Asking for a salary increase is not as easy as it sounds. In fact, it has got to be one of the most difficult experience for an employee. It is a stressful and often awkward experience and could also be a potentially harmful one for your career if you say/do the wrong thing. If you’re not careful in how you approach your employer, you risk humiliating yourself, turning your employers against you and even pointing out your flaws instead of your strengths.
As a youth corp member (for Non-Nigerians, this is a mandatory one year service to the country after you graduate from college), I worked in a law firm where I was earning about US$130 every month. This was a huge deal for me and my other colleagues. Anyway, we later found out that some corp members in some other law firms where earning as much as US$300 and above. I, unfortunately complained to a good friend of mine not knowing that she was earning about US$58 per month. She confronted her bosses but went about it the wrong way. As you may have guessed, her salary was not increased, and she was let go after her service year with a not-so-nice recommendation.
In asking for a salary increase, there are certain things you must take into consideration. You can’t go blurting it out to your employers without thinking and analysing. You have to get your timing right, you need to do your research, so many things to consider. The last thing you want to do is to create an impression that you are an ungrateful employee.
Timing is everything.
You need to know the best time to approach your employers for a raise. One of the worst times to ask for salary increase is when your company is downsizing and people are being laid off. It is very important to know your company’s financial standing before you ask for a raise. Walking into your bosses office after a gloomy half-yearly report to demand an increase will make you look insensitive, unprofessional, selfish and raise a red flag to your employers.
In my opinion, the only time you can ask your company for a raise during downsizing is if you’ve had to pick up a lot of work as a result or if you were promised a salary review at a point in time and that time has passed.
On the other hand, if your company is financially robust and is enjoying fat profit margins, then by all means walk in there and ask for a raise.Opportunities don't happen. You create them Click To Tweet
Before you ask for a raise, you must first do your research. Determine your market value. Study salary trends for professionals in your area and industry with similar job titles, qualifications and responsibilities. You can do a thorough search on LinkedIn Jobs for similar roles to get a benchmark salary range for your role.
After doing your research, have a figure in your mind and be ready to justify how and why you arrived at that figure. Some people advise that you add an additional 20,000 to whatever figure you have, so that after negotiations, you can still arrive at that figure you initially had – minus a couple of thousands.
When I say “Plan B”, I don’t mean another job. You should be ready to discuss other alternatives than money. Your company may not be willing give you that salary increase that you are demanding for as a result of budget limits, but they may be willing to throw in other perks to keep you satisfied. This could be in the form of:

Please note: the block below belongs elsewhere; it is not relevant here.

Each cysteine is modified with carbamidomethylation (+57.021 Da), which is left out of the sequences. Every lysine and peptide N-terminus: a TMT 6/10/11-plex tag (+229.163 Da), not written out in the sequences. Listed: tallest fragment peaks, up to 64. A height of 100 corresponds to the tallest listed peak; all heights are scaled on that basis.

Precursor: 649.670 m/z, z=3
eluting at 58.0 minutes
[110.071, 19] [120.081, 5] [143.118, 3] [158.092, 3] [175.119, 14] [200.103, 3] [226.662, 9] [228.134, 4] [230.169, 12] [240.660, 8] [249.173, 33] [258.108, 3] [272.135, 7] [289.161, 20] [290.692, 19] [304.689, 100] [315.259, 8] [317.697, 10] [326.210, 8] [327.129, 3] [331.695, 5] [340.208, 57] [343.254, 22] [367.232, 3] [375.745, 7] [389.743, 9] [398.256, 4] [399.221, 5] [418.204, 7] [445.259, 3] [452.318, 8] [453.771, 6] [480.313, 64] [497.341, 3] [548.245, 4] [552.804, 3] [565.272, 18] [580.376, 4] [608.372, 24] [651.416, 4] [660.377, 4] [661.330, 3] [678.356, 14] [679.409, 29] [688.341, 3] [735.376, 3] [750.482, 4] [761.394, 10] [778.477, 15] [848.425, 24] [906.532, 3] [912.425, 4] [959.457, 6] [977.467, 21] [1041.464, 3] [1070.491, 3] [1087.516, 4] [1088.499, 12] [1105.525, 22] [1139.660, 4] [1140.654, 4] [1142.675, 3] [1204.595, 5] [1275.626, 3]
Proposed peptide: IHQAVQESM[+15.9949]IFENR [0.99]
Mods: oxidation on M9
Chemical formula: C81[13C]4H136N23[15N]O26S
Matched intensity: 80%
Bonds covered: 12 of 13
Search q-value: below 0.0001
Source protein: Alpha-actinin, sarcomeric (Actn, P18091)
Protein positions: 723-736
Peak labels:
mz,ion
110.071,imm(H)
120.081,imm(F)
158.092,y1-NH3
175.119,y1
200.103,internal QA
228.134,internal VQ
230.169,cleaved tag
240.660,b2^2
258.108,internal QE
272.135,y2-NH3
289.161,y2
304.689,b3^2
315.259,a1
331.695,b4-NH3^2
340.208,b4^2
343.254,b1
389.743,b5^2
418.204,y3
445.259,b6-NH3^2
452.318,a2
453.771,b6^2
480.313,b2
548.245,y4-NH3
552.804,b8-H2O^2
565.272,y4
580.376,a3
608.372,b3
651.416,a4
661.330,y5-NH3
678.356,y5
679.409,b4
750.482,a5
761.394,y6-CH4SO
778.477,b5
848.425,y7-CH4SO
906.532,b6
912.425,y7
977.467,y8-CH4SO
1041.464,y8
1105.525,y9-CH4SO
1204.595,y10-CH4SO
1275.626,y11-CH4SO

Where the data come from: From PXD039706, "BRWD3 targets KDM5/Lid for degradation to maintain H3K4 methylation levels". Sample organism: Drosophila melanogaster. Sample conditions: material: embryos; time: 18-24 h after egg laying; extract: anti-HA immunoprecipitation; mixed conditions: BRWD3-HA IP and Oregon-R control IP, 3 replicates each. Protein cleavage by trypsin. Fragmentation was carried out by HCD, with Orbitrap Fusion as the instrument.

In one of my friend’s firm, when you become a senior associate, you become entitled to a car and an annual vacation to anywhere in the world. This is fully paid by the firm. Suffice it to say, my friend is not in a hurry to leave the firm. So, sharpen your negotiation skills.
I heard a story about a man who asked for an increase in salary because his personal responsibilities had increased. He had gotten married a couple of years before and him and his wife recently had quadruplets. Of course the company was very sympathetic but “personal responsibilities” was not enough reason for them to bump his pay.
Most employers give raises based on performance. Your best approach – show your worth by providing evidence of your achievements and merits in the company. Let your facts speak for you. If you have changed the way your company does something which has resulted in a cost saving, then by all means toot your horn.
There is nobody more deserving of an increase than someone who believes and shows that he has earned it.
What’s the worst that can happen? Your boss may say no. Either way, you’d have learnt to appreciate your worth and advocate for yourself. After all, if you don’t ask, you will not get. A no now can be a yes later.
What you should not do is to throw tantrums and complain all day long. Nothing worse than a disgruntled employee. Continue to work hard and if you feel the need to look for another job then ensure you do not destroy your relationship with your current employer.
You can also start a side job to help supplement your income.
Another thing I forgot to mention above is that you should never be the first to name a number. This is one of the cardinal rules of negotiation. You will definitely be asked by your bosses, but try to deflect this. If all efforts to deflect this isn’t working, then give a range which you’d be happy with if they offer the lowest of that range.
So, do not be afraid to ask. Just ensure that your i’s are dotted and t’s crossed. In the words of Francis Chan “Our greatest fear should not be of failure… but of succeeding at things in life that don’t really matter.”Ask...you can only receive if you ask Click To Tweet
What other tips do you have? Have you ever asked for a salary increase? How did it go?